The very first Fathers' Day followed on June 19, 1910 in Spokane, Washington. In 1924, President Calvin Coolidge showed support of this becoming a national holiday. However, it wasn't until 1966 when President Lyndon Johnson officially proclaimed Fathers' Day a national holiday to be celebrated on the 3rd Sunday of June.

Harry C. Meek, president of the Lions Club in Chicago, was also a component in establishing Fathers' Day. He gave several speeches around the United States expressing the need for a day to honor our fathers. In 1920 the Lions Clubs of America presented him with a gold watch, with the inscription "Originator of Fathers' Day".

Source: Father's Day History

Have a Safe & Happy Father's Day!



Permalink 06:40:00 am, by Email , 136 words   English (CA)
Categories: Canadiana, Going From Here To There

Timber Rafting In Canada

The Lumber Raft - watercolour and gouache over graphite on laid paper.

One of our countries first, and very important commercial industries was logging. Back in the old days huge rafts of squared logs were set up by the loggers. These would make the journey downstream along these vast rivers in the Springtime.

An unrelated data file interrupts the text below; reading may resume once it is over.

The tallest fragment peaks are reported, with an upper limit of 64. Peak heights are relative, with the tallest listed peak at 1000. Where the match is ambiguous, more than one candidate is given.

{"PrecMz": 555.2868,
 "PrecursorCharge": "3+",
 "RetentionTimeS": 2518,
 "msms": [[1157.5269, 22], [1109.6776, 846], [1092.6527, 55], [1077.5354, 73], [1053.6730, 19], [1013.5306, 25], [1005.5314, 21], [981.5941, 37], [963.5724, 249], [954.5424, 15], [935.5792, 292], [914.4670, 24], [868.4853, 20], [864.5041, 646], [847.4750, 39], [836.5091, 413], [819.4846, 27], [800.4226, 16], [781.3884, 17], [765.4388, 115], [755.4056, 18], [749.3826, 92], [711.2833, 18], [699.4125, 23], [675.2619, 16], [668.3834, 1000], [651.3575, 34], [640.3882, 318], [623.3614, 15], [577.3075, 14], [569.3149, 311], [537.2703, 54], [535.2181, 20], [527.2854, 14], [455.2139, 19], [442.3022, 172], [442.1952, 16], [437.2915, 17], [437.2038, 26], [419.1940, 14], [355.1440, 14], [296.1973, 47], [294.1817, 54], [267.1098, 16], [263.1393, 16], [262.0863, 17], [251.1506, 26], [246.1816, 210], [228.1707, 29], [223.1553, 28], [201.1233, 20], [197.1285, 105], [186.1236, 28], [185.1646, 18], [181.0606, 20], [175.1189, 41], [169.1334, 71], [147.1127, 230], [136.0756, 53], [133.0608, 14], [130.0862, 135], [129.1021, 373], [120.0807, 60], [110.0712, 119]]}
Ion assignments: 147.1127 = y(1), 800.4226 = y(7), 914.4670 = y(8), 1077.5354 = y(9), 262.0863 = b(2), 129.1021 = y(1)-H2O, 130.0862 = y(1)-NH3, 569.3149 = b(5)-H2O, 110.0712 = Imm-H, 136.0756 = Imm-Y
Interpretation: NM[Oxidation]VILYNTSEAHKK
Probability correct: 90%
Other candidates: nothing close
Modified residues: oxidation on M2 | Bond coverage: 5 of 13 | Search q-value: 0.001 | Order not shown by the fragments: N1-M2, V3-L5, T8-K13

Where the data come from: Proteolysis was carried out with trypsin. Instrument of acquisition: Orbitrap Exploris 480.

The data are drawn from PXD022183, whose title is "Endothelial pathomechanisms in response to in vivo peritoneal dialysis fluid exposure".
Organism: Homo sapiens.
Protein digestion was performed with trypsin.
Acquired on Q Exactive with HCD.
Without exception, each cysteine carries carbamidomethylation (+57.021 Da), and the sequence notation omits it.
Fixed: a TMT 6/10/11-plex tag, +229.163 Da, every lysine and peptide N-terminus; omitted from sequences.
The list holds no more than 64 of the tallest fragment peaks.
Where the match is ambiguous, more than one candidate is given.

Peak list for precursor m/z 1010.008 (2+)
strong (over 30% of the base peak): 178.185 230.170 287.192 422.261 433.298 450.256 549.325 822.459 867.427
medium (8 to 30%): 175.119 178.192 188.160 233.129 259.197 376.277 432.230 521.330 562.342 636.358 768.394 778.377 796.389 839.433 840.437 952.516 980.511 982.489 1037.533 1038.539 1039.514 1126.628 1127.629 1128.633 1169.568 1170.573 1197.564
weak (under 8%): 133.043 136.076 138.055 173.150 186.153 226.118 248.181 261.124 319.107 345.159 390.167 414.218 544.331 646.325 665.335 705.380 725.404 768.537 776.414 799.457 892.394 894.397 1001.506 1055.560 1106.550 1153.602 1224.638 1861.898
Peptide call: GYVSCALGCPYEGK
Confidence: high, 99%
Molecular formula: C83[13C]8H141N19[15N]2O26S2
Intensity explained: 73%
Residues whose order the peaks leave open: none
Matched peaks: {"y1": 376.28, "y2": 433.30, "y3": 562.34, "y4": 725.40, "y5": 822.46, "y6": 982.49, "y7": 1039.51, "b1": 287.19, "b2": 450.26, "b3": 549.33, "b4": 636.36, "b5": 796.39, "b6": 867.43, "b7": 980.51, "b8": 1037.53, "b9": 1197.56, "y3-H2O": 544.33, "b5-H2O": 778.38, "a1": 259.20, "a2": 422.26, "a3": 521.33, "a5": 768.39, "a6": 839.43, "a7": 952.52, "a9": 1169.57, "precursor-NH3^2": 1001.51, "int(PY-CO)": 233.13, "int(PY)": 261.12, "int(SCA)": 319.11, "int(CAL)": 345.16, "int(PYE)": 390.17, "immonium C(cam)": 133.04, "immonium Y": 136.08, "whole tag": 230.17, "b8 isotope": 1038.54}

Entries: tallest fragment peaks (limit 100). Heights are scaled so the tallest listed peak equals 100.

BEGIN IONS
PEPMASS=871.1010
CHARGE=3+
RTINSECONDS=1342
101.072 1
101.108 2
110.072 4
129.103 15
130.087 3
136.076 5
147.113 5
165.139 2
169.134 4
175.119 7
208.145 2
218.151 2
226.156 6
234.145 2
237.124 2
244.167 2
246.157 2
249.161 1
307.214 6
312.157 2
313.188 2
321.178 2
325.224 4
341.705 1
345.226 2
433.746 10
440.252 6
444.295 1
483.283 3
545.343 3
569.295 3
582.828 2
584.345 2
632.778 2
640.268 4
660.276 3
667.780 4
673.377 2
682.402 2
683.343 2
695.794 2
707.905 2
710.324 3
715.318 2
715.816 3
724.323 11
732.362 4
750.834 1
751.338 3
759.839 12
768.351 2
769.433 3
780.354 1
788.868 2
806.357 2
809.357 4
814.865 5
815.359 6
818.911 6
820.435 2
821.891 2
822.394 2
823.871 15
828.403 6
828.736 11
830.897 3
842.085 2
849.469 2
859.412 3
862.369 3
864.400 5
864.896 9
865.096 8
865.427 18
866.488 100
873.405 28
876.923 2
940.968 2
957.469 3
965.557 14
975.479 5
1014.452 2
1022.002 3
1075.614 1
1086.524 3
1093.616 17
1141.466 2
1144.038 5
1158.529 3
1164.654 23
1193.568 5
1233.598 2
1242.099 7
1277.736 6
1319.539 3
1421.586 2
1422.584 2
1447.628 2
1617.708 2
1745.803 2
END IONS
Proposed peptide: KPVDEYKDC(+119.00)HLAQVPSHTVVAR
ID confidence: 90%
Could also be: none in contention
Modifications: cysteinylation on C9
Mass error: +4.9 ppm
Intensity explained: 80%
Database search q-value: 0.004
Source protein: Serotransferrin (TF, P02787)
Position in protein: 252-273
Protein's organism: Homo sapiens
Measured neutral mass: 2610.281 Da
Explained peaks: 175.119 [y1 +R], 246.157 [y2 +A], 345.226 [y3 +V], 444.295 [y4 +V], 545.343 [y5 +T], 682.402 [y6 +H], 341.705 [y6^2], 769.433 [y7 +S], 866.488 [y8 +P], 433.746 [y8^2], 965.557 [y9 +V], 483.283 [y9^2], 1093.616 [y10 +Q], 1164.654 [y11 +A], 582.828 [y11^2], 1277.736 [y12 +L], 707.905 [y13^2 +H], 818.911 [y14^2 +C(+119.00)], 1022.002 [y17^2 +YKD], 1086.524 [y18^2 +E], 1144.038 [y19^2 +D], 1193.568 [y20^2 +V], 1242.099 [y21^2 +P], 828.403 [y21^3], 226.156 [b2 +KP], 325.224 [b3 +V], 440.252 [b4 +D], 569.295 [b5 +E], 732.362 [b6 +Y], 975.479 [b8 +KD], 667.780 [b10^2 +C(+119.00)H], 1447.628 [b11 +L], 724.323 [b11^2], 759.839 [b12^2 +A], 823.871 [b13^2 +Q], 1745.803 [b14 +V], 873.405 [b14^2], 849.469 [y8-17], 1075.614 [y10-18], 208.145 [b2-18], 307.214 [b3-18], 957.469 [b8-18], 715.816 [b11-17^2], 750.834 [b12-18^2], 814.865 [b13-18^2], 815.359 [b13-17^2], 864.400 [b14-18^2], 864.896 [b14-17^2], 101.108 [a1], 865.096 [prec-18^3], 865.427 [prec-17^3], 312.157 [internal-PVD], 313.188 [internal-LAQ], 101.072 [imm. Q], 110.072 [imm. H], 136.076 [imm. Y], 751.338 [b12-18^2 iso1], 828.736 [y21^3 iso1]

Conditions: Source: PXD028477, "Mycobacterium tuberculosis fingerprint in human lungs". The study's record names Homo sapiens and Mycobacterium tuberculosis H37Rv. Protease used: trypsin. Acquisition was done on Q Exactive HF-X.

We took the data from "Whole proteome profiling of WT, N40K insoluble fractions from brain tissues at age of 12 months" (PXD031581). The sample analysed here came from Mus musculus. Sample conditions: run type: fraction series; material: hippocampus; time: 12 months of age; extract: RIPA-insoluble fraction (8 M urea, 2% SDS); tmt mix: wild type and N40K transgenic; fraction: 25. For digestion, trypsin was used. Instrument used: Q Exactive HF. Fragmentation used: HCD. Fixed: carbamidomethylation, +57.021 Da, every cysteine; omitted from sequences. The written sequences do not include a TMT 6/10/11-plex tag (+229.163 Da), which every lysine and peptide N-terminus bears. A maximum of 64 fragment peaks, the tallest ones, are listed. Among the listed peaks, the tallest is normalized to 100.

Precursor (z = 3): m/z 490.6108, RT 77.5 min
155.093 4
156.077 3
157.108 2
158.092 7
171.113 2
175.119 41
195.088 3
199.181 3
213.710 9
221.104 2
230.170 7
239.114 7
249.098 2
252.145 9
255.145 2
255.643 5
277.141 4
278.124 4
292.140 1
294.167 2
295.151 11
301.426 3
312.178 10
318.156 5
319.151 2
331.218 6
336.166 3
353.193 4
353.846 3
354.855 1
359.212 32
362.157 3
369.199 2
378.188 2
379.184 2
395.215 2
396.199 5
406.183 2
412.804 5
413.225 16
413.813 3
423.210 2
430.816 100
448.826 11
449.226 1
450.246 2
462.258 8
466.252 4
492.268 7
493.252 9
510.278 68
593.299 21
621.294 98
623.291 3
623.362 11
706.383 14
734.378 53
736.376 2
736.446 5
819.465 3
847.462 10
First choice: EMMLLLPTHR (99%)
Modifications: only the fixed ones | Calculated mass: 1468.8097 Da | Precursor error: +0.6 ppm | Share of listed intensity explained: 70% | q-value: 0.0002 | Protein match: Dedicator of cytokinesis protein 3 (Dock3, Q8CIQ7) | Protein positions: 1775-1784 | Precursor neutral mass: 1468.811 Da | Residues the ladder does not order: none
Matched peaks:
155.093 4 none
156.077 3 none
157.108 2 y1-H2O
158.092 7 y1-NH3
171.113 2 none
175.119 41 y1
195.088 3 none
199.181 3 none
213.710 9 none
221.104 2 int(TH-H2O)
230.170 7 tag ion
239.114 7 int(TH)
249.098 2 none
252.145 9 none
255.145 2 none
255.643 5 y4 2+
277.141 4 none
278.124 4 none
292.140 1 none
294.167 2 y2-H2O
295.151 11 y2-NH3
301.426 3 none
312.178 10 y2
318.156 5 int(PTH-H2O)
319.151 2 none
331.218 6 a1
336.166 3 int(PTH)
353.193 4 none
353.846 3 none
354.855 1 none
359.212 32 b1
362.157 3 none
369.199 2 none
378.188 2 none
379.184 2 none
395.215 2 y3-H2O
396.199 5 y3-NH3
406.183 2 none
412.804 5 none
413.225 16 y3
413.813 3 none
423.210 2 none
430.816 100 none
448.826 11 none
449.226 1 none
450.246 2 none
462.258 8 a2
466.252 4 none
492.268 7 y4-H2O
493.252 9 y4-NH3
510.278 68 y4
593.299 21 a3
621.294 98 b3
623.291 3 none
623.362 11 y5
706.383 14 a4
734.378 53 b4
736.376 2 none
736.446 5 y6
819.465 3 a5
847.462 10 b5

The loggers set up their living quarters right on the giant rafts, and many of them slept, and ate on the deck while travelling to their ports of call. Once there the rafts of timber were disassembled, and the logs shipped to England.

As early as the year 1790 a timber raft travelled all the way from Kingston, Ontario to Quebec City. Quite a feat in my opinion even today!

Image Credit: Hopkins, Frances Anne (1838-1919) Library and Archives Canada, Acc. No. R9266-278



Permalink 06:24:22 am, by Email , 138 words   English (CA)
Categories: Canadiana, Natural Disasters Past & Present

The Flying Bathtub

Regina, 1912 After the great tornado hit

For those of us living in tornado country the thought of these super storms that can create these monsters of swirling wind are quite frightening indeed! However, these are certainly not new, and I believe I may have found out why we were originally told that the bathtub was a good place to hide in.

When the city of Regina was struck by a giant twister in 1912, one man was taking his daily bath at the time. The tub was ripped from his disintegrating house, and went flying for a full half a kilometre.

The tub eventually landed on the rooftop of the historic Wascana Hotel, and the man thankfully was reported to have suffered no serious injury.

For a great online resource check out A Window into the Regina Tornado of 1912.